At the HubSpot Blog, the evolution of Stories features across social media platforms has taught us one thing: When one platform develops a viral feature, other major platforms will follow suit with an incredibly similar option.
Stories began on Snapchat, the first well-known ephemeral app where users could create a series of videos or pictures on their profile – or a Snapchat Story – that would only show up for 24 hours. Users could also send “Snaps” or a series of disappearing Snaps to other users who could only see them when they opened their message.
Soon after Snapchat attracted millions of users with ephemeral content, Instagram launched Stories as a key part of its platform. Then, soon after that Facebook, LinkedIn, and even Twitter launched Story or Story-like features. While Facebook, LinkedIn, and Instagram still host Stories today, Twitter has disbanded its version – called “Fleets” and Snapchat has steadily lost interest from consumers and brands.
How to Publish a TikTok Story
If you are in the U.S. or another country where the feature is now available, creating a story is very similar to creating standard TikTok content.
1. Open TikTok’s Post tool.
First, you go to your profile and press the turquoise plus (+) on your profile picture, or go to your feed and press the Post button. You can also find a post button in the center of TikTok’s bottom navigation.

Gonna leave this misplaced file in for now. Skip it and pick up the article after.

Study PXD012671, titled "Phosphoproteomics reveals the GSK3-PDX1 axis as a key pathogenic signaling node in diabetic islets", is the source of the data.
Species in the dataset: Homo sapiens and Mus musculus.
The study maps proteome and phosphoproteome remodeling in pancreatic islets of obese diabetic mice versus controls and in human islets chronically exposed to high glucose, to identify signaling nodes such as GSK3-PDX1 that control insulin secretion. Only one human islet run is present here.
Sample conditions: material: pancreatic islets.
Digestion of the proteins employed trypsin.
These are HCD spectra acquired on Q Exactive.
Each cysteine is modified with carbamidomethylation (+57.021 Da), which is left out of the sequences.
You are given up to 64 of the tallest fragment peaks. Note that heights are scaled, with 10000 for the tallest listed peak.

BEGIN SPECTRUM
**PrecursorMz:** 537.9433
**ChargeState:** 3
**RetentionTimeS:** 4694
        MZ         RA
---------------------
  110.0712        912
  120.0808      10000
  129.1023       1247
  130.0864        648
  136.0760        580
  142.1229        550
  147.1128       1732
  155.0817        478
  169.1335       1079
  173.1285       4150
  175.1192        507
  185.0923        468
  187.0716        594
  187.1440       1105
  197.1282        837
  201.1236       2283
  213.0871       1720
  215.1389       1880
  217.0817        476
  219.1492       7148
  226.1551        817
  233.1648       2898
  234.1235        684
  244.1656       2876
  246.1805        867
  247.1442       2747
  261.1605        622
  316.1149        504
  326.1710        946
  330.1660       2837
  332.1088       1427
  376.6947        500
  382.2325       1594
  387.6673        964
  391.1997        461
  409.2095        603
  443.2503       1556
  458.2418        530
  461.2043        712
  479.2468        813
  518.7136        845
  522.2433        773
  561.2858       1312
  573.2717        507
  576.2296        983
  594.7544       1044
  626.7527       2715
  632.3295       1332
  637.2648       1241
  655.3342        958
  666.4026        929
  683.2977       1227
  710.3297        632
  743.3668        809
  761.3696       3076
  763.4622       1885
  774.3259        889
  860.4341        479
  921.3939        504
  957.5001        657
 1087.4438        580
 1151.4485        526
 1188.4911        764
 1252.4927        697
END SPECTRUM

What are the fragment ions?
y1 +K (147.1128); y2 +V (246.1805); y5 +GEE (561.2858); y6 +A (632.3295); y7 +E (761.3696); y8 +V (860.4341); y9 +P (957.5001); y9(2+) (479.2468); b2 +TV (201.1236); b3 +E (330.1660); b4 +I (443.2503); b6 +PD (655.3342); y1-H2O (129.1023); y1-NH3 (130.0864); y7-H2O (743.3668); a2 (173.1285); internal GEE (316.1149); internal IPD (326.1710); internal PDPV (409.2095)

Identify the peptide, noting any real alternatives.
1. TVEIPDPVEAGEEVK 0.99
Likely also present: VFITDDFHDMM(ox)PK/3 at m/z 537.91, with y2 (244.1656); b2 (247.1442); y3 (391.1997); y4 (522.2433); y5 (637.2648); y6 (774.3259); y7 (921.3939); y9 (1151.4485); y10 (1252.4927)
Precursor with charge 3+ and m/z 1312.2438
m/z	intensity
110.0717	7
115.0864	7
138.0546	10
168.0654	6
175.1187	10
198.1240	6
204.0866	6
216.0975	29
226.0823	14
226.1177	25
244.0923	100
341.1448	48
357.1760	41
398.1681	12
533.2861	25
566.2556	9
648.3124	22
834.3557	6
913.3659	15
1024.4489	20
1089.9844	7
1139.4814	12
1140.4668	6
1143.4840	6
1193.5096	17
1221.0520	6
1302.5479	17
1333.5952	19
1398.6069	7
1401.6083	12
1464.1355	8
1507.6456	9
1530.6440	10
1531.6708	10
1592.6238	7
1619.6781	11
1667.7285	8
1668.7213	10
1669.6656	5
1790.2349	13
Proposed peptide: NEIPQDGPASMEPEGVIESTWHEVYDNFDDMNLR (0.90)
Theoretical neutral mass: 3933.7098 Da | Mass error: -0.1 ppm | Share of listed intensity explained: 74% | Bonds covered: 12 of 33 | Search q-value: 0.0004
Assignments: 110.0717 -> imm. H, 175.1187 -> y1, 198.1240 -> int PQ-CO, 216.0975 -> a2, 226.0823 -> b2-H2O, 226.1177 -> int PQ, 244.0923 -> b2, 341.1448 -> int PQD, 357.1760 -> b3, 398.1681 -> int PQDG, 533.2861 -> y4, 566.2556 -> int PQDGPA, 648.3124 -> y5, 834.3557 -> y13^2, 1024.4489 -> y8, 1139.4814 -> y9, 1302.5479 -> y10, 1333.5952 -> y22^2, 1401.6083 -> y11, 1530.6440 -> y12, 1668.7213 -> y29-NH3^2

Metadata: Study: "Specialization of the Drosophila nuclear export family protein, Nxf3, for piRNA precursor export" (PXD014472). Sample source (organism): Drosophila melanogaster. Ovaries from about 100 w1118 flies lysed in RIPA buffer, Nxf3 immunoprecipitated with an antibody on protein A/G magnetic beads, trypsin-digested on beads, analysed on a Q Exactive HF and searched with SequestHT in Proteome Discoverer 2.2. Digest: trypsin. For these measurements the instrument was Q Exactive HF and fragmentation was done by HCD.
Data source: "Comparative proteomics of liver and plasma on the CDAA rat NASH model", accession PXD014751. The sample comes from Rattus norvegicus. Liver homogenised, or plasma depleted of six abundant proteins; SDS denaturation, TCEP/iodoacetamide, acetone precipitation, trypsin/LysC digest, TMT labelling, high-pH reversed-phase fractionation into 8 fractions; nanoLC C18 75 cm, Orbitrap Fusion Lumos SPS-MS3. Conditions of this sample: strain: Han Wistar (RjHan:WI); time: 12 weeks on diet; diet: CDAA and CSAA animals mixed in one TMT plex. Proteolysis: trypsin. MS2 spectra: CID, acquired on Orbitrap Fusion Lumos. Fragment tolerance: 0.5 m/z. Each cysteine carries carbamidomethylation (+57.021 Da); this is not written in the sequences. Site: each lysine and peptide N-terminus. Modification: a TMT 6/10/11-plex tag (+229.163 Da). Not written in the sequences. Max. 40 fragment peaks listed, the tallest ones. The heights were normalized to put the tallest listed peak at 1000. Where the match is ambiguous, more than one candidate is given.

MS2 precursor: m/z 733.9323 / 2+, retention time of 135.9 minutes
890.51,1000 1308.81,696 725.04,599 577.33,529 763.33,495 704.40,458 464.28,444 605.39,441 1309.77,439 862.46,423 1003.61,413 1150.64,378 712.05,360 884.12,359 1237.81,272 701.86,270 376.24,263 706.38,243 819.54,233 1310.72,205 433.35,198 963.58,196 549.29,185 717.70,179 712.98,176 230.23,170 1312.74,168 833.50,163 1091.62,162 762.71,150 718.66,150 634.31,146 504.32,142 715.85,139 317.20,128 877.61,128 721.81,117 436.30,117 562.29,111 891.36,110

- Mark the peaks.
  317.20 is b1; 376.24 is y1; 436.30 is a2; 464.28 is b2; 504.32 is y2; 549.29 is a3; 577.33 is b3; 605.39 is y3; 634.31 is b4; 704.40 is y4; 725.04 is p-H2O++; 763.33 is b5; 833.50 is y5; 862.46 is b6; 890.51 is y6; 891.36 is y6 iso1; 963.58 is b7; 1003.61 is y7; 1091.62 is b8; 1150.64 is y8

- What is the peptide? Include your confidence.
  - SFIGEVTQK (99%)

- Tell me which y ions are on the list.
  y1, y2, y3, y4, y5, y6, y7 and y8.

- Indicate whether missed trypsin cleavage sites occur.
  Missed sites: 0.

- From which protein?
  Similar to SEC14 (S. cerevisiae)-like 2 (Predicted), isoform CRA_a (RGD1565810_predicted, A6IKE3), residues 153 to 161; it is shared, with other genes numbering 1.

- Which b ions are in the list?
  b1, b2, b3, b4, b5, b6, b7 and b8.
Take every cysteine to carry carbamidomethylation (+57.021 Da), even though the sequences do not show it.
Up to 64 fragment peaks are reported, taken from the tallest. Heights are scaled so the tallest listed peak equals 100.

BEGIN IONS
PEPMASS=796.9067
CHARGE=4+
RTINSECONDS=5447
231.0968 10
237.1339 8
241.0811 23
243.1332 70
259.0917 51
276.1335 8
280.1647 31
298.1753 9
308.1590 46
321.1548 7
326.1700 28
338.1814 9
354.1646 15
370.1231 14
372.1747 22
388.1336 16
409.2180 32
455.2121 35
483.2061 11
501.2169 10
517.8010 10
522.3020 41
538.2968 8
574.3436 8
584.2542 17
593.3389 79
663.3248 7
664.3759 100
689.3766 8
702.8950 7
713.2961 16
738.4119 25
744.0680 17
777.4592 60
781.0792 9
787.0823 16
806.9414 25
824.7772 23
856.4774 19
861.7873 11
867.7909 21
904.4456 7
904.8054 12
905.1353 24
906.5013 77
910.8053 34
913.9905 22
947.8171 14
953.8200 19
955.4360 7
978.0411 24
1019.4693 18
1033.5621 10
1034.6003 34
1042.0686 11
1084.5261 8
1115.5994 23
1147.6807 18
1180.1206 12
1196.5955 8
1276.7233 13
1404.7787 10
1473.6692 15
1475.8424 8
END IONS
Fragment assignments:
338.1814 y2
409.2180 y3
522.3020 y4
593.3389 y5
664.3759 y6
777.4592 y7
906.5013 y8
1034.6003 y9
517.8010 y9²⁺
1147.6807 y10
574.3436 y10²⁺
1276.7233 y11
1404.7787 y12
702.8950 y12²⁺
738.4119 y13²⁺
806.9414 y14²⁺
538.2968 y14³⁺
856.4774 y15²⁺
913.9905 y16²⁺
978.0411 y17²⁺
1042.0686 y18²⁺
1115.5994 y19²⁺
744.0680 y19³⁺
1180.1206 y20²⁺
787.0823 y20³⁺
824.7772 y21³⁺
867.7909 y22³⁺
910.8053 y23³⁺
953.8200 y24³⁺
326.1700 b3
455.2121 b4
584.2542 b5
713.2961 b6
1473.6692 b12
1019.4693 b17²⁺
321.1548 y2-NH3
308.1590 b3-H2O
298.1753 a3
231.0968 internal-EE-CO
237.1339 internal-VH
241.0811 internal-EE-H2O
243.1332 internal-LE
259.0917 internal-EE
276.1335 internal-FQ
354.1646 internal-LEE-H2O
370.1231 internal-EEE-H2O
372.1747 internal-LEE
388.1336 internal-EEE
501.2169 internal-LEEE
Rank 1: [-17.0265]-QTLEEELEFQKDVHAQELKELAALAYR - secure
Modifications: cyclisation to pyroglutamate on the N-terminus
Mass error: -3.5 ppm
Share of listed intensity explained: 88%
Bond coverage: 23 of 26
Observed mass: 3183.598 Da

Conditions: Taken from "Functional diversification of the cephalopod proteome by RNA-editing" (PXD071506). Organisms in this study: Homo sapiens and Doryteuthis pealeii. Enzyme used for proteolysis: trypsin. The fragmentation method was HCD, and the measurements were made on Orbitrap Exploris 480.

2. Make your content.
Create a video, or upload or take a picture. Then add any background music, text, or effects as you would with any TikTok video.
3. Determine if your content is a Story or TikTok.
When you’re done recording or selecting a photo, you’ll see two options: Post to Story and Next. Tapping Post to Story will automatically send it to your Story and For You feeds of other users.
One thing worth noting is that if you post a photo to your story, you’ll want to select a piece of music to go with it. Otherwise, TikTok will choose music automatically. In my case, this image was posted to my first test Story with an auto-selected Bruno Mars song.